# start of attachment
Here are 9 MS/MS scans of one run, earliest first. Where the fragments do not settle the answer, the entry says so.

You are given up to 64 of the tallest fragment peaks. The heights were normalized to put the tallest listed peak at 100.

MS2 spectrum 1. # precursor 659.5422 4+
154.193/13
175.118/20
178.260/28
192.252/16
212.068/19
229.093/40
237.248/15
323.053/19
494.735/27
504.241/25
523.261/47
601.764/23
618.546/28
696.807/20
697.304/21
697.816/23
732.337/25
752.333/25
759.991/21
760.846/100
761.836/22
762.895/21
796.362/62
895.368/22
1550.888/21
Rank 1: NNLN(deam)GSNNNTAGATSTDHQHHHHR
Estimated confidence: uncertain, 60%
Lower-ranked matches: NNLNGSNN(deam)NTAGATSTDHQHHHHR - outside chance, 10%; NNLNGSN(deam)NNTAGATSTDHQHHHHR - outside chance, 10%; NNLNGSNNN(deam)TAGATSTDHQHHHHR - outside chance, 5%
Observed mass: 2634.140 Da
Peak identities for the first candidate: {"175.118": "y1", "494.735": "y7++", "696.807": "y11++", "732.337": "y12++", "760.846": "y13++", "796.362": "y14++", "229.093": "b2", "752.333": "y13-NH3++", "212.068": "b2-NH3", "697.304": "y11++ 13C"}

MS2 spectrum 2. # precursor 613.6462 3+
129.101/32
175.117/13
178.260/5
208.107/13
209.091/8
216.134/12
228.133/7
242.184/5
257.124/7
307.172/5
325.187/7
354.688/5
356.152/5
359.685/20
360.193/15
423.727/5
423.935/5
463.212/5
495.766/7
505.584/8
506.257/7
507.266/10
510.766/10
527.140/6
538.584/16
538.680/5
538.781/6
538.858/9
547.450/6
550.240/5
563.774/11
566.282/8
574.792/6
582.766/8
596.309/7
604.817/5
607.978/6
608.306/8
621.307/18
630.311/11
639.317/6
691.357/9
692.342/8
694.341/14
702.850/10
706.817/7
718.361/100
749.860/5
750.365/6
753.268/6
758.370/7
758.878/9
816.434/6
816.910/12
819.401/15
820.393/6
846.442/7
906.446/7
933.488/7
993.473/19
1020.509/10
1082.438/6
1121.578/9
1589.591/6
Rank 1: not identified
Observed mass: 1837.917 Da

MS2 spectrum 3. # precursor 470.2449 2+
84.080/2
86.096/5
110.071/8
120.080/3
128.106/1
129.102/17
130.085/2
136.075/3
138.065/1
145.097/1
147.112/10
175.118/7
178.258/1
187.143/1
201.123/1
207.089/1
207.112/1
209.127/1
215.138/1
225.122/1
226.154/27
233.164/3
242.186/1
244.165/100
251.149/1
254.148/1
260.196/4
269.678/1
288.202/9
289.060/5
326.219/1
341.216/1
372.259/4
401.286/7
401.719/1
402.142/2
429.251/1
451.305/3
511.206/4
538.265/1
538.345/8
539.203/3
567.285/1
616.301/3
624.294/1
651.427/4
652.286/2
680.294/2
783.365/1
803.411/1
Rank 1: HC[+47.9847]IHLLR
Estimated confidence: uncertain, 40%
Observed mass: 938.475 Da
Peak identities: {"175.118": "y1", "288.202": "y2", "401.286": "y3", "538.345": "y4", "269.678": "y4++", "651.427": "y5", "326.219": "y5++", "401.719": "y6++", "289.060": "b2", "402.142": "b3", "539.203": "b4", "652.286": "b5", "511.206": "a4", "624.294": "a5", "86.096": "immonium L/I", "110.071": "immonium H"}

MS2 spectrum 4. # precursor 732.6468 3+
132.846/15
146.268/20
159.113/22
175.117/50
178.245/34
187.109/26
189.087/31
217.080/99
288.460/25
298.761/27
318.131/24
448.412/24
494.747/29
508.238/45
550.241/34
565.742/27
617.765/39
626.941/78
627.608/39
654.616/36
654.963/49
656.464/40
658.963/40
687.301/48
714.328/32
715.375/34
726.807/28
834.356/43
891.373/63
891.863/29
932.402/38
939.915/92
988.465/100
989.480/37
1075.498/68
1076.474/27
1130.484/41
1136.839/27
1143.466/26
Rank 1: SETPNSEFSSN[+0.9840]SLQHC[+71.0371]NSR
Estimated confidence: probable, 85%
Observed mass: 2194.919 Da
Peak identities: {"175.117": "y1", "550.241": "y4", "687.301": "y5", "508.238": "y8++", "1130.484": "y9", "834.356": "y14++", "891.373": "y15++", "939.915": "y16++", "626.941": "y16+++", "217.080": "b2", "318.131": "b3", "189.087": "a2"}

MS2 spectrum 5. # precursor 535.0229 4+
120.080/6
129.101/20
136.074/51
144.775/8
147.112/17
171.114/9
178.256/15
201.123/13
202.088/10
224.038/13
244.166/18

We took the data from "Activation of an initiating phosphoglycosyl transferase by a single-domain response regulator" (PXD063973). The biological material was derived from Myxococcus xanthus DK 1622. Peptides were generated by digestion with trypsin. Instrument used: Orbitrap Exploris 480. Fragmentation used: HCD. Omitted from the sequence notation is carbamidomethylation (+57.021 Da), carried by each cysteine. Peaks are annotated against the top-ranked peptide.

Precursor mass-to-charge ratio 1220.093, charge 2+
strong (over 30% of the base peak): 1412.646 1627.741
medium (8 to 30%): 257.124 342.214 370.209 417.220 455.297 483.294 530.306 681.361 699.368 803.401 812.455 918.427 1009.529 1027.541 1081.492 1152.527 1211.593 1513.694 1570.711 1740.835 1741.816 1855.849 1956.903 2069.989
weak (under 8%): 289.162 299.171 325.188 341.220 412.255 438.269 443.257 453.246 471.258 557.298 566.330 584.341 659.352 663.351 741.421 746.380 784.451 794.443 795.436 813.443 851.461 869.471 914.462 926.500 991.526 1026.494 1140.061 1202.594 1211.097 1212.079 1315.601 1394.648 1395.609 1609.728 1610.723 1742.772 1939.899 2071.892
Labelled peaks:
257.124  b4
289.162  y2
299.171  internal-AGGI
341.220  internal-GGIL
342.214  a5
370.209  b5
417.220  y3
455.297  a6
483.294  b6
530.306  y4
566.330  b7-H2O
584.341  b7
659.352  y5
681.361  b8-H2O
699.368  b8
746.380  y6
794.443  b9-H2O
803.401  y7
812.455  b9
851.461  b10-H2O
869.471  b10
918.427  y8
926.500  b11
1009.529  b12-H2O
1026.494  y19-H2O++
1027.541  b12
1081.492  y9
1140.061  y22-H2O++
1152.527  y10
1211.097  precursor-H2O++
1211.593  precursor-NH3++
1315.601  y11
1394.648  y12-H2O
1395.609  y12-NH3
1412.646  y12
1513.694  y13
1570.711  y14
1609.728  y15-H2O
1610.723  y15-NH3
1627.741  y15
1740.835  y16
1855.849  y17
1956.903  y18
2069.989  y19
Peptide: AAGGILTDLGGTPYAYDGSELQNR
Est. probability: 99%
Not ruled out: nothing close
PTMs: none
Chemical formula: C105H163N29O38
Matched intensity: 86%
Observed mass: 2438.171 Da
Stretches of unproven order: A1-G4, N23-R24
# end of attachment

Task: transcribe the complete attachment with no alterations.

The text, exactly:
Here are 9 MS/MS scans of one run, earliest first. Where the fragments do not settle the answer, the entry says so.

You are given up to 64 of the tallest fragment peaks. The heights were normalized to put the tallest listed peak at 100.

MS2 spectrum 1. # precursor 659.5422 4+
154.193/13
175.118/20
178.260/28
192.252/16
212.068/19
229.093/40
237.248/15
323.053/19
494.735/27
504.241/25
523.261/47
601.764/23
618.546/28
696.807/20
697.304/21
697.816/23
732.337/25
752.333/25
759.991/21
760.846/100
761.836/22
762.895/21
796.362/62
895.368/22
1550.888/21
Rank 1: NNLN(deam)GSNNNTAGATSTDHQHHHHR
Estimated confidence: uncertain, 60%
Lower-ranked matches: NNLNGSNN(deam)NTAGATSTDHQHHHHR - outside chance, 10%; NNLNGSN(deam)NNTAGATSTDHQHHHHR - outside chance, 10%; NNLNGSNNN(deam)TAGATSTDHQHHHHR - outside chance, 5%
Observed mass: 2634.140 Da
Peak identities for the first candidate: {"175.118": "y1", "494.735": "y7++", "696.807": "y11++", "732.337": "y12++", "760.846": "y13++", "796.362": "y14++", "229.093": "b2", "752.333": "y13-NH3++", "212.068": "b2-NH3", "697.304": "y11++ 13C"}

MS2 spectrum 2. # precursor 613.6462 3+
129.101/32
175.117/13
178.260/5
208.107/13
209.091/8
216.134/12
228.133/7
242.184/5
257.124/7
307.172/5
325.187/7
354.688/5
356.152/5
359.685/20
360.193/15
423.727/5
423.935/5
463.212/5
495.766/7
505.584/8
506.257/7
507.266/10
510.766/10
527.140/6
538.584/16
538.680/5
538.781/6
538.858/9
547.450/6
550.240/5
563.774/11
566.282/8
574.792/6
582.766/8
596.309/7
604.817/5
607.978/6
608.306/8
621.307/18
630.311/11
639.317/6
691.357/9
692.342/8
694.341/14
702.850/10
706.817/7
718.361/100
749.860/5
750.365/6
753.268/6
758.370/7
758.878/9
816.434/6
816.910/12
819.401/15
820.393/6
846.442/7
906.446/7
933.488/7
993.473/19
1020.509/10
1082.438/6
1121.578/9
1589.591/6
Rank 1: not identified
Observed mass: 1837.917 Da

MS2 spectrum 3. # precursor 470.2449 2+
84.080/2
86.096/5
110.071/8
120.080/3
128.106/1
129.102/17
130.085/2
136.075/3
138.065/1
145.097/1
147.112/10
175.118/7
178.258/1
187.143/1
201.123/1
207.089/1
207.112/1
209.127/1
215.138/1
225.122/1
226.154/27
233.164/3
242.186/1
244.165/100
251.149/1
254.148/1
260.196/4
269.678/1
288.202/9
289.060/5
326.219/1
341.216/1
372.259/4
401.286/7
401.719/1
402.142/2
429.251/1
451.305/3
511.206/4
538.265/1
538.345/8
539.203/3
567.285/1
616.301/3
624.294/1
651.427/4
652.286/2
680.294/2
783.365/1
803.411/1
Rank 1: HC[+47.9847]IHLLR
Estimated confidence: uncertain, 40%
Observed mass: 938.475 Da
Peak identities: {"175.118": "y1", "288.202": "y2", "401.286": "y3", "538.345": "y4", "269.678": "y4++", "651.427": "y5", "326.219": "y5++", "401.719": "y6++", "289.060": "b2", "402.142": "b3", "539.203": "b4", "652.286": "b5", "511.206": "a4", "624.294": "a5", "86.096": "immonium L/I", "110.071": "immonium H"}

MS2 spectrum 4. # precursor 732.6468 3+
132.846/15
146.268/20
159.113/22
175.117/50
178.245/34
187.109/26
189.087/31
217.080/99
288.460/25
298.761/27
318.131/24
448.412/24
494.747/29
508.238/45
550.241/34
565.742/27
617.765/39
626.941/78
627.608/39
654.616/36
654.963/49
656.464/40
658.963/40
687.301/48
714.328/32
715.375/34
726.807/28
834.356/43
891.373/63
891.863/29
932.402/38
939.915/92
988.465/100
989.480/37
1075.498/68
1076.474/27
1130.484/41
1136.839/27
1143.466/26
Rank 1: SETPNSEFSSN[+0.9840]SLQHC[+71.0371]NSR
Estimated confidence: probable, 85%
Observed mass: 2194.919 Da
Peak identities: {"175.117": "y1", "550.241": "y4", "687.301": "y5", "508.238": "y8++", "1130.484": "y9", "834.356": "y14++", "891.373": "y15++", "939.915": "y16++", "626.941": "y16+++", "217.080": "b2", "318.131": "b3", "189.087": "a2"}

MS2 spectrum 5. # precursor 535.0229 4+
120.080/6
129.101/20
136.074/51
144.775/8
147.112/17
171.114/9
178.256/15
201.123/13
202.088/10
224.038/13
244.166/18

We took the data from "Activation of an initiating phosphoglycosyl transferase by a single-domain response regulator" (PXD063973). The biological material was derived from Myxococcus xanthus DK 1622. Peptides were generated by digestion with trypsin. Instrument used: Orbitrap Exploris 480. Fragmentation used: HCD. Omitted from the sequence notation is carbamidomethylation (+57.021 Da), carried by each cysteine. Peaks are annotated against the top-ranked peptide.

Precursor mass-to-charge ratio 1220.093, charge 2+
strong (over 30% of the base peak): 1412.646 1627.741
medium (8 to 30%): 257.124 342.214 370.209 417.220 455.297 483.294 530.306 681.361 699.368 803.401 812.455 918.427 1009.529 1027.541 1081.492 1152.527 1211.593 1513.694 1570.711 1740.835 1741.816 1855.849 1956.903 2069.989
weak (under 8%): 289.162 299.171 325.188 341.220 412.255 438.269 443.257 453.246 471.258 557.298 566.330 584.341 659.352 663.351 741.421 746.380 784.451 794.443 795.436 813.443 851.461 869.471 914.462 926.500 991.526 1026.494 1140.061 1202.594 1211.097 1212.079 1315.601 1394.648 1395.609 1609.728 1610.723 1742.772 1939.899 2071.892
Labelled peaks:
257.124  b4
289.162  y2
299.171  internal-AGGI
341.220  internal-GGIL
342.214  a5
370.209  b5
417.220  y3
455.297  a6
483.294  b6
530.306  y4
566.330  b7-H2O
584.341  b7
659.352  y5
681.361  b8-H2O
699.368  b8
746.380  y6
794.443  b9-H2O
803.401  y7
812.455  b9
851.461  b10-H2O
869.471  b10
918.427  y8
926.500  b11
1009.529  b12-H2O
1026.494  y19-H2O++
1027.541  b12
1081.492  y9
1140.061  y22-H2O++
1152.527  y10
1211.097  precursor-H2O++
1211.593  precursor-NH3++
1315.601  y11
1394.648  y12-H2O
1395.609  y12-NH3
1412.646  y12
1513.694  y13
1570.711  y14
1609.728  y15-H2O
1610.723  y15-NH3
1627.741  y15
1740.835  y16
1855.849  y17
1956.903  y18
2069.989  y19
Peptide: AAGGILTDLGGTPYAYDGSELQNR
Est. probability: 99%
Not ruled out: nothing close
PTMs: none
Chemical formula: C105H163N29O38
Matched intensity: 86%
Observed mass: 2438.171 Da
Stretches of unproven order: A1-G4, N23-R24